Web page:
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There are currently two pieces of employee-friendly legislation under consideration with the D.C. Council that will impact employers in Washington, D.C.

Paid Family and Medical Leave

This week the D.C. Council provided initial approval of the Universal Paid Leave Amendment Act, granting paid leave benefits to all who work in the District, except federal employees.  The bill provides eight weeks of paid time off to parents following a birth or adoption, six weeks of paid leave to assist a sick or injured family member, and two weeks of paid leave for an employee’s own sickness or injury. The benefits in the approved bill were scaled down from a previous proposal, and now include leave for individual medical needs.
The benefits will be funded by an employer payroll tax of .62%. Employees on paid leave would receive 90% of the first $884 of their weekly salary and 50% of their remaining weekly salary. The benefit will be capped at $1,000 a week.
The intent of the legislation is primarily to aid low-wage workers who do not receive paid leave in their jobs. Critics of the bill believe those who would benefit most from this legislation are Maryland and Virginia residents who work in the District. If approved, the law will provide some of the most generous state-mandated paid leave benefits in the U.S.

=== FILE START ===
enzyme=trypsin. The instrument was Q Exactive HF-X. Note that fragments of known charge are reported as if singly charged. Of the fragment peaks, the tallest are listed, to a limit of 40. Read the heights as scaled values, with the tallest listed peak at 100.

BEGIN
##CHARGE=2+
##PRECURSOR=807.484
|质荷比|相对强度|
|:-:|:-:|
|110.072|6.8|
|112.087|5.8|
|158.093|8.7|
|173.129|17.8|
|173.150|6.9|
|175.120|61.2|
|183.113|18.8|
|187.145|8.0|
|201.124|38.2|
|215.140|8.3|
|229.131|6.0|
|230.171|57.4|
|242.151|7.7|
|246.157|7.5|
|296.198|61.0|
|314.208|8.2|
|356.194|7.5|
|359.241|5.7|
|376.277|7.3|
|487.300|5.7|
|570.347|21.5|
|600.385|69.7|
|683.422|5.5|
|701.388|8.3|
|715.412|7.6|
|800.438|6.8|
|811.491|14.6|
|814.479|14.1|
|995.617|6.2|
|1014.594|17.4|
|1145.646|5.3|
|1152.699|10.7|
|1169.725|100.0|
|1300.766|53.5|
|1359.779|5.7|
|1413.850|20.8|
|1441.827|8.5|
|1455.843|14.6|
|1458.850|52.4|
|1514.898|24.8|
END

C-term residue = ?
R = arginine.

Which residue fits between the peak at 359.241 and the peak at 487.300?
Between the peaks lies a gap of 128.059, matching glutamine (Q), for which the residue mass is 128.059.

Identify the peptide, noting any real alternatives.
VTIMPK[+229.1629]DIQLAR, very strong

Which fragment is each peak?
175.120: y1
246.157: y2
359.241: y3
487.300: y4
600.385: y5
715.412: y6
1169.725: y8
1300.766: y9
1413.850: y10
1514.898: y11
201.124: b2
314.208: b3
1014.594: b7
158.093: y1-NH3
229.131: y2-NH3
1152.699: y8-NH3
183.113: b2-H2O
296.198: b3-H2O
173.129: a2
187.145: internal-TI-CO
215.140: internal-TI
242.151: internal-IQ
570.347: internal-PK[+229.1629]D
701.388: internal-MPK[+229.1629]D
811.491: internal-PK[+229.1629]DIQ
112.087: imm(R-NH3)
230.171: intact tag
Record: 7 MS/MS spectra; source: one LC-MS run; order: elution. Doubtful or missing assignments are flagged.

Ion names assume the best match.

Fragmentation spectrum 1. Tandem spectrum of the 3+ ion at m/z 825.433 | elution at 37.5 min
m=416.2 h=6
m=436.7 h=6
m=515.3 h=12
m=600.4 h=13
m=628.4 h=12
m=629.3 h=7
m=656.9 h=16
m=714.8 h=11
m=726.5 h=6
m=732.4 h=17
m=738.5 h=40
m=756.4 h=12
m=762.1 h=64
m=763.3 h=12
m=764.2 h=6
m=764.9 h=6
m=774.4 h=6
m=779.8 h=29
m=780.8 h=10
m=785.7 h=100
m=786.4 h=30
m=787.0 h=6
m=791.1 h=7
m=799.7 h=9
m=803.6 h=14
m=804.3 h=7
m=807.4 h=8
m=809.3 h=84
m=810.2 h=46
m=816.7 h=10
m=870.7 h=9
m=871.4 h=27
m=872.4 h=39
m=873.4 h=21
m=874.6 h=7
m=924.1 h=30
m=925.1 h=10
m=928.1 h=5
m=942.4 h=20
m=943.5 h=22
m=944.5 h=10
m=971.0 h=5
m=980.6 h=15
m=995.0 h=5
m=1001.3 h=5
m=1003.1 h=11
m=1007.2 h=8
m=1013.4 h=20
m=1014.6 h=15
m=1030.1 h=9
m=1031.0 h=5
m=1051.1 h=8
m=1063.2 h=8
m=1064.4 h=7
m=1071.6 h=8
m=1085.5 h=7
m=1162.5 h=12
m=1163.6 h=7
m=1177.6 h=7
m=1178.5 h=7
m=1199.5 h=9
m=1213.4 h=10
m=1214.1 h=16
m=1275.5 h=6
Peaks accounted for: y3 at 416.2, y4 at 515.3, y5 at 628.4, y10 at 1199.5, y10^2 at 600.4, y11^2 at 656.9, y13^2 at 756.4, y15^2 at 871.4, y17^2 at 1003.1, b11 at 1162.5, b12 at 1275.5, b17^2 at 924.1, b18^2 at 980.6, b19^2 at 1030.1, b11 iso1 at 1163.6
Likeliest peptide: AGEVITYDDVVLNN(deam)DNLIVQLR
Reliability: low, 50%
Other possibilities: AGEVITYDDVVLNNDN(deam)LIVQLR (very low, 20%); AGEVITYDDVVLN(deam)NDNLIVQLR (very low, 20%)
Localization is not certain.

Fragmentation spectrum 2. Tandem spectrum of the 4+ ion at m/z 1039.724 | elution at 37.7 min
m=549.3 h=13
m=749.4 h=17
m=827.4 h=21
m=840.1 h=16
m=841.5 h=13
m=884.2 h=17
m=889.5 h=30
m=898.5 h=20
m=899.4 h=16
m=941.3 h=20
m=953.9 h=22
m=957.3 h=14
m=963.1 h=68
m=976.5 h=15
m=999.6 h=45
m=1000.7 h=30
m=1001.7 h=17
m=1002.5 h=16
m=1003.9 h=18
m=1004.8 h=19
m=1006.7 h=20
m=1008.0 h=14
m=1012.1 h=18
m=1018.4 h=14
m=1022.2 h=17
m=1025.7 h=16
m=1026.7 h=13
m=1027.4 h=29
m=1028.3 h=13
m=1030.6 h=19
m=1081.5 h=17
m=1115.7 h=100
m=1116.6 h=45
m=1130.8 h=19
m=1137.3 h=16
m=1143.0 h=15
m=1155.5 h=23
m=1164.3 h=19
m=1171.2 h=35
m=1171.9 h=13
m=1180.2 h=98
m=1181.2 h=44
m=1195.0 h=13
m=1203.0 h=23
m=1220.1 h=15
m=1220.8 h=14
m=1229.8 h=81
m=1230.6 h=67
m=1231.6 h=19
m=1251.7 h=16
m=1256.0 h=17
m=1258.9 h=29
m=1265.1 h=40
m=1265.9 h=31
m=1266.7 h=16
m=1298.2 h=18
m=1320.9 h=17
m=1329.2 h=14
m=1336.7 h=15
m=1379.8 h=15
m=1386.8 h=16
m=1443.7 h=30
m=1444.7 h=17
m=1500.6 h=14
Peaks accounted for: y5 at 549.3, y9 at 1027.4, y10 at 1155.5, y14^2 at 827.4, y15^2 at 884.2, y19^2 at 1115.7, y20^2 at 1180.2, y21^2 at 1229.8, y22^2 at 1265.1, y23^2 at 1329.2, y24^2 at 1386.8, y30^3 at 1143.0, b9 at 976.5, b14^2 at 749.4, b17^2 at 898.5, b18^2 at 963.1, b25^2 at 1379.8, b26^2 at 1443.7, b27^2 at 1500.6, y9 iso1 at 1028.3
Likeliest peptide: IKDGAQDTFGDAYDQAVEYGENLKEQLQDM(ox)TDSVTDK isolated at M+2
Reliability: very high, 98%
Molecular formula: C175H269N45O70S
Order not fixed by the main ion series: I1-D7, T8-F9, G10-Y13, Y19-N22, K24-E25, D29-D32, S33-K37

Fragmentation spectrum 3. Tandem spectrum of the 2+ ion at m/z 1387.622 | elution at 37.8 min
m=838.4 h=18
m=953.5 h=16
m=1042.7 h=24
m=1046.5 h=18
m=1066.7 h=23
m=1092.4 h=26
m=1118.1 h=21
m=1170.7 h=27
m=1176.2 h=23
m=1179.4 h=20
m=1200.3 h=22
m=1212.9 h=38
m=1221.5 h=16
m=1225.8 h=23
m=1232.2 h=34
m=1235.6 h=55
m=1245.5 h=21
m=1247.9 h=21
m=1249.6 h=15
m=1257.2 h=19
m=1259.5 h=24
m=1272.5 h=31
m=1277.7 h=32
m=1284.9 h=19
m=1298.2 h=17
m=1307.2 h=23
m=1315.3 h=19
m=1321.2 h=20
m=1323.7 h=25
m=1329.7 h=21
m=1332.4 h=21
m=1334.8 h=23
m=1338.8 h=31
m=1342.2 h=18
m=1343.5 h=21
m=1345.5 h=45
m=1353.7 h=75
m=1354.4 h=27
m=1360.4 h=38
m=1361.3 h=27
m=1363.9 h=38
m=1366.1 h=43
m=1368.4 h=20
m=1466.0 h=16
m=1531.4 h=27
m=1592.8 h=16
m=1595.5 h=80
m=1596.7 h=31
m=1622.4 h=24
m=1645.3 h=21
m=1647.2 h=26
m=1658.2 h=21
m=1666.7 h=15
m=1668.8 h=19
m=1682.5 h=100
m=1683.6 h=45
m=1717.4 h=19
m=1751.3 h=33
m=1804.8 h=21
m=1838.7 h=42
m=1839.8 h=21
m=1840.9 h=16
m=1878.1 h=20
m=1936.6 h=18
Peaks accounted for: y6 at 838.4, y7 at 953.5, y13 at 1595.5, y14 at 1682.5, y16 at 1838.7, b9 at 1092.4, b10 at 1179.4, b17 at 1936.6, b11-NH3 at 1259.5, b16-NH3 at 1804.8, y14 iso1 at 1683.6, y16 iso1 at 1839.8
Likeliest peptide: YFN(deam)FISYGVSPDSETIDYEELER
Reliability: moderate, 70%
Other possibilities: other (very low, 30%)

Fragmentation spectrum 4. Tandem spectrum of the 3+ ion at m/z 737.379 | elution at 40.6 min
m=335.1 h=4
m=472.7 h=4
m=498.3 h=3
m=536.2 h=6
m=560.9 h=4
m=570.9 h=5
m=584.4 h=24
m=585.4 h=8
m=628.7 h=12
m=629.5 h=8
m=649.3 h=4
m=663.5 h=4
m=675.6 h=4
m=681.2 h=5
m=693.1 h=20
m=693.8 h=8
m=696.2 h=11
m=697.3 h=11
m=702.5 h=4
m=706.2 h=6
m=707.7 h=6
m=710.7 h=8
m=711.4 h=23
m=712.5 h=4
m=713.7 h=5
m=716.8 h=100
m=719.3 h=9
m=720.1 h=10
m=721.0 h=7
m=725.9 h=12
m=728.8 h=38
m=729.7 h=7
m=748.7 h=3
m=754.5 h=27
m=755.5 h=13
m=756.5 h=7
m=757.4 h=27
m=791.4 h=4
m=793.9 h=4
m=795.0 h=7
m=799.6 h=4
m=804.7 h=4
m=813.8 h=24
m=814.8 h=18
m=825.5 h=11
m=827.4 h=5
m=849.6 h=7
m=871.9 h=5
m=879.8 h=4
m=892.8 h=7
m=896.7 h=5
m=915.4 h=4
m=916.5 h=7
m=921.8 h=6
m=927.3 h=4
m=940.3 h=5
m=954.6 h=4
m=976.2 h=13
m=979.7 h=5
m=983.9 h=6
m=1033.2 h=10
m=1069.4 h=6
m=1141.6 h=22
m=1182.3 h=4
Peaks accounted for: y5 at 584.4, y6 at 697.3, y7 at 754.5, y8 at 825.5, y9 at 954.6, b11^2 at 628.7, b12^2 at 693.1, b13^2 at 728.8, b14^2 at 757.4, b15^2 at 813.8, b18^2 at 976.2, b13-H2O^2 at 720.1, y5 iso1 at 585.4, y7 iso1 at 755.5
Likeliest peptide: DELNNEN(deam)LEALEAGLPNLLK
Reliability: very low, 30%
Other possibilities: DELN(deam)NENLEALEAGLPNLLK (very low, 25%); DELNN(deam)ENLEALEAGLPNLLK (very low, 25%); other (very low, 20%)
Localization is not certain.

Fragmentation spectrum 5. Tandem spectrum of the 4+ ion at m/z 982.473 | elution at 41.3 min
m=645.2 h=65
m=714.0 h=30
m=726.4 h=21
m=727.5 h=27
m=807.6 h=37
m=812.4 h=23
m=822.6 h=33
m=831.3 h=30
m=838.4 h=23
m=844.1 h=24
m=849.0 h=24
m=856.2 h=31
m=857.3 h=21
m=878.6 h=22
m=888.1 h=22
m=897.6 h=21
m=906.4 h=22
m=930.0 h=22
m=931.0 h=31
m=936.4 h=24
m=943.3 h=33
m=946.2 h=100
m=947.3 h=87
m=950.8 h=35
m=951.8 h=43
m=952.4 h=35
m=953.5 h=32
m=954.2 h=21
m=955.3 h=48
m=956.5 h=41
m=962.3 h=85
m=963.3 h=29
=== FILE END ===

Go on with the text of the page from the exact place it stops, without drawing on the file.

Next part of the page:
Benefits will likely not be provided until 2020, as the District will need time to develop a system to administer the program and accumulate enough tax revenue to fund these benefits.
The Council will hold a final vote on December 20th. If it passes, the legislation could then be approved or vetoed by the mayor.

Ban on Credit Checks for Applicants

The Judiciary Committee of the D.C. Council recently passed the Fair Credit in Employment Amendment Act, which would add credit information as a protected trait covered by the D.C. Human Rights Act. The bill would still allow an employer to check an applicant’s credit history if there is a credible reason to do so, or if required by law. Currently, federal law allows credit checks in the hiring process, so long as the employer has permission from the applicant and provides notification before taking adverse action. As of now, there are 11 states and two major cities with legislation banning the use of credit checks for applicants.
The impetus behind this legislation is the belief that credit histories often show inaccurate information and may not necessarily be an indicator of job performance. Advocates for this legislation feel the use of credit checks in hiring is unfair to those who may have a bad credit history and are trying to correct this through new employment. Proponents of credit checks feel they help identify applicants who could be a risk for committing theft or fraud due to their financial situations.
The legislation is now being forwarded to the full Council for a vote.


If you have questions about how the new legislation can impact your nonprofit, don’t hesitate to contact us. We’ll keep you informed as more information emerges.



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